States Should Have Not Surrendered the Big Chunk of Sovereignty They Did With the 17th Amendment.


Our Founding Founders had intended the States' to be guardians of their rights (a States Rights Commission) in this to be the role of the U.S. Senate, when the individual State Legislatures elected their Senators. This was one of the Checks and Balances in the Constitution. With passage of the 17th Amendment, direct election of Senators, the Senate is now simply a glorified House with 6-year terms.



Rediscovering the 10th Amendment - Too Little, Too Late  |,_too_late

April 16, 2009 | Larry Elder

The New Deal, launched almost 80 years ago, represented a giant leap toward collectivism. But only in the last few weeks, as a result of President Barack Obama's New Deal Reloaded, have some 20 states rediscovered the Constitution and the 10th Amendment.

Article I, Section 8 of the United States Constitution sets forth the limited duties and obligations of the federal government. The Founding Fathers designed a federal government that focuses primarily on national security, the rules of naturalization and a handful of other matters. And the Ninth and 10th amendments to the Constitution leave all other rights and powers to the people and to the states, respectively.

Texas Gov. Rick Perry, standing with members of his state Legislature, said: "The 10th Amendment was enacted by folks who remembered what it was like to have a very oppressive government -- to be under the thumb of tyrants in an all-powerful government. Unfortunately, the protections it guarantees have melted away over the course of the years."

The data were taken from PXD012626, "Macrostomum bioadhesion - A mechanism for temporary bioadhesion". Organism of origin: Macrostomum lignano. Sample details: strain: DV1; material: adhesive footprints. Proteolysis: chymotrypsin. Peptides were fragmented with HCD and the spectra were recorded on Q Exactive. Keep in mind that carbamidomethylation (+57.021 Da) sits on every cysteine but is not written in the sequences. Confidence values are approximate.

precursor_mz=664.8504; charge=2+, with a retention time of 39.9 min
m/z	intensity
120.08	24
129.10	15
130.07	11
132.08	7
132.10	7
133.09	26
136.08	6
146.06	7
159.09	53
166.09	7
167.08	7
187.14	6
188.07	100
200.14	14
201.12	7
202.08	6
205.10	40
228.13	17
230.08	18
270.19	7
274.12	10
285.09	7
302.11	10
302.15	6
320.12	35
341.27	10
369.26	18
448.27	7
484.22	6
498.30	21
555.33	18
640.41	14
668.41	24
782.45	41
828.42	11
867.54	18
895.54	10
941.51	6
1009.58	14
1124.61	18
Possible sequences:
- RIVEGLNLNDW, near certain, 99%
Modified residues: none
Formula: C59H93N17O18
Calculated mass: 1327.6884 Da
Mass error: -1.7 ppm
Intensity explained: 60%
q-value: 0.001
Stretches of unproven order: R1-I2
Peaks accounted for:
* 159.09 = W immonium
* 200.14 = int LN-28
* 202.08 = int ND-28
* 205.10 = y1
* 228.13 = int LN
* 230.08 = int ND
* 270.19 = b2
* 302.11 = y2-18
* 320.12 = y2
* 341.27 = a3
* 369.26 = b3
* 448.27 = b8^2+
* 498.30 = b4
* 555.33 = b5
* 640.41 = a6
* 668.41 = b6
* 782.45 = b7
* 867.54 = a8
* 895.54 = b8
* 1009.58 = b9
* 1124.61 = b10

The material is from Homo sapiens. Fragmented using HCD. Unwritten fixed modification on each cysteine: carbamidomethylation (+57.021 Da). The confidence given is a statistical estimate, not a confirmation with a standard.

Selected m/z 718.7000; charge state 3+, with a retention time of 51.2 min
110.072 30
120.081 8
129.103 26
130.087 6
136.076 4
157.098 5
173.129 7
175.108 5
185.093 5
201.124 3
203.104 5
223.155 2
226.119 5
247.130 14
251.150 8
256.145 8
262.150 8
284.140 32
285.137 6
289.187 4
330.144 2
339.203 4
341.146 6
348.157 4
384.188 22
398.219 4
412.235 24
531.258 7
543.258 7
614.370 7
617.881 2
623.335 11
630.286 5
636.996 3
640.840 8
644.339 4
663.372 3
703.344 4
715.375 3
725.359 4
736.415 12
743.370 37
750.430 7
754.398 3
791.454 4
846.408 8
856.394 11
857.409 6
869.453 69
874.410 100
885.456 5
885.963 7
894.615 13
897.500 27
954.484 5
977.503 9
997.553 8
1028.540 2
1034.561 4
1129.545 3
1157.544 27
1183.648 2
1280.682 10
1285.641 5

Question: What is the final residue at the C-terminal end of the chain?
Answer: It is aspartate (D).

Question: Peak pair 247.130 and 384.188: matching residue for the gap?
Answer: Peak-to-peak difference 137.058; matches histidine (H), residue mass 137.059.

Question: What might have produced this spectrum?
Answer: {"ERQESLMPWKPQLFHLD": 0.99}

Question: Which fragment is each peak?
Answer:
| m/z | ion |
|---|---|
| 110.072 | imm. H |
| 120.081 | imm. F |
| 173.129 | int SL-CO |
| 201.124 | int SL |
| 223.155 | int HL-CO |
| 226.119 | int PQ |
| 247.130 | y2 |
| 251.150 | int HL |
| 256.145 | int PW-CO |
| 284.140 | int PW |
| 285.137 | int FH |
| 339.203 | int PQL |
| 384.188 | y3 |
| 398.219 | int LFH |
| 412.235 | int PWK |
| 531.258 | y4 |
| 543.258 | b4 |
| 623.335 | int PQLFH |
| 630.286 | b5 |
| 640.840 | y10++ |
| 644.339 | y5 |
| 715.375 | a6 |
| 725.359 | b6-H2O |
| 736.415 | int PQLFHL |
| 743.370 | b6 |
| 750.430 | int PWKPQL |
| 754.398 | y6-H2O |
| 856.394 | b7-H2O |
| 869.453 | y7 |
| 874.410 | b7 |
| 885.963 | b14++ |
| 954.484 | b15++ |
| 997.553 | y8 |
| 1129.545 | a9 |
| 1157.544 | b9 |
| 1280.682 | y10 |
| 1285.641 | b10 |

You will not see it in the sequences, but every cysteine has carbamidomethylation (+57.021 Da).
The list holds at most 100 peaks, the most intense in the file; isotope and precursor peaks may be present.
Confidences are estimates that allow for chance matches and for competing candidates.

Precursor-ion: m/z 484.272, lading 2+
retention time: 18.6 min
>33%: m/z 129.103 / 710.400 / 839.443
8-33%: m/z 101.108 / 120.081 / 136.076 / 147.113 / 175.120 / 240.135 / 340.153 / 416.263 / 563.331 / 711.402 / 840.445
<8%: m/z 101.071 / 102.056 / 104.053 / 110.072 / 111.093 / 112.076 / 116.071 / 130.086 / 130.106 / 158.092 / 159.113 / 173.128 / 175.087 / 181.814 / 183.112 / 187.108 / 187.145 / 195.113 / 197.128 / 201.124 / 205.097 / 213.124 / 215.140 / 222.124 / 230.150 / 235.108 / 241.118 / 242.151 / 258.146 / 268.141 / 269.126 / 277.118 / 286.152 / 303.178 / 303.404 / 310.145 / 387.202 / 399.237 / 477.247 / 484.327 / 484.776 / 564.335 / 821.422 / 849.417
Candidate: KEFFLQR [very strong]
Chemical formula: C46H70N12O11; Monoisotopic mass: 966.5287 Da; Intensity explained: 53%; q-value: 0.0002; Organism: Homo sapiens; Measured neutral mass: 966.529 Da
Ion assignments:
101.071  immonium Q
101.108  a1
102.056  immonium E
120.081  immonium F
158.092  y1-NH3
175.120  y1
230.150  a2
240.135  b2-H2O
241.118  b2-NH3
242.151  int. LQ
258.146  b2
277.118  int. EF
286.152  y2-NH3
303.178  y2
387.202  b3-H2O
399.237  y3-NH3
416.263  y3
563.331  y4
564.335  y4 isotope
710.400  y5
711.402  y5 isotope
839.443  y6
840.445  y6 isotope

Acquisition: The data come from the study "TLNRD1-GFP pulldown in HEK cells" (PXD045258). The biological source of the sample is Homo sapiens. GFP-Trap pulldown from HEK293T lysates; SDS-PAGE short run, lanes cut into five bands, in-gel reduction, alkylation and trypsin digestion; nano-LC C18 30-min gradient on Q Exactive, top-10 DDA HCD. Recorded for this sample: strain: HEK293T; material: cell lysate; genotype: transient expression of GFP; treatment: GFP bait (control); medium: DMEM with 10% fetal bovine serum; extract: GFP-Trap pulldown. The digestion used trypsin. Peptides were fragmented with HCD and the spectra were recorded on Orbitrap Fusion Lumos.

During the early days of President Franklin Delano Roosevelt's New Deal, the Supreme Court actually ruled that the Constitution meant what it said and said what it meant. The court, for example, unanimously struck down the National Industrial Recovery Act as the result of a lawsuit by a chicken slaughterhouse, which resented federal control of its business because it operated exclusively within New York state. So the Supreme Court pointed to Article I, Section 8, which reads, "Congress shall have Power … (t)o regulate Commerce … among the several States," and said the Constitution limited Congress to legislation involving interstate commerce, not intrastate commerce. The court was also concerned about the delegated, enumerated balance of power among the three branches of government -- legislative, executive and judicial -- especially the president's use of legislative power, because FDR issued the executive order authorizing the code imposed on intrastate commerce. Chief Justice Charles Evans Hughes wrote: "The President, in approving a code, may impose his own conditions, adding to or taking from what is proposed. … (T)he discretion of the President in approving or prescribing codes, and thus enacting laws for the government of trade and industry throughout the country, is virtually unfettered."

Gov. Perry likened the intrusion of the federal government to boiling a frog: Heat the water slowly and gradually so the frog doesn't react until it's too late and it perishes. Thus, Perry opposes constitutional-law-professor-turned-President Obama's massive federal intrusion into the states via the "bailout" plans.

But the resistance represents too little, too late.

In describing the constant blatant assault on the Constitution, one hardly knows where to start. The federal government runs Social Security, a 50-state Ponzi scheme that makes Bernie Madoff look like an underachiever. What about Medicaid? It is a federal/state program of health care for the poor. What about the Department of Education? It unconstitutionally involves the federal government in state-run education and comes with rules and mandates attached to the money.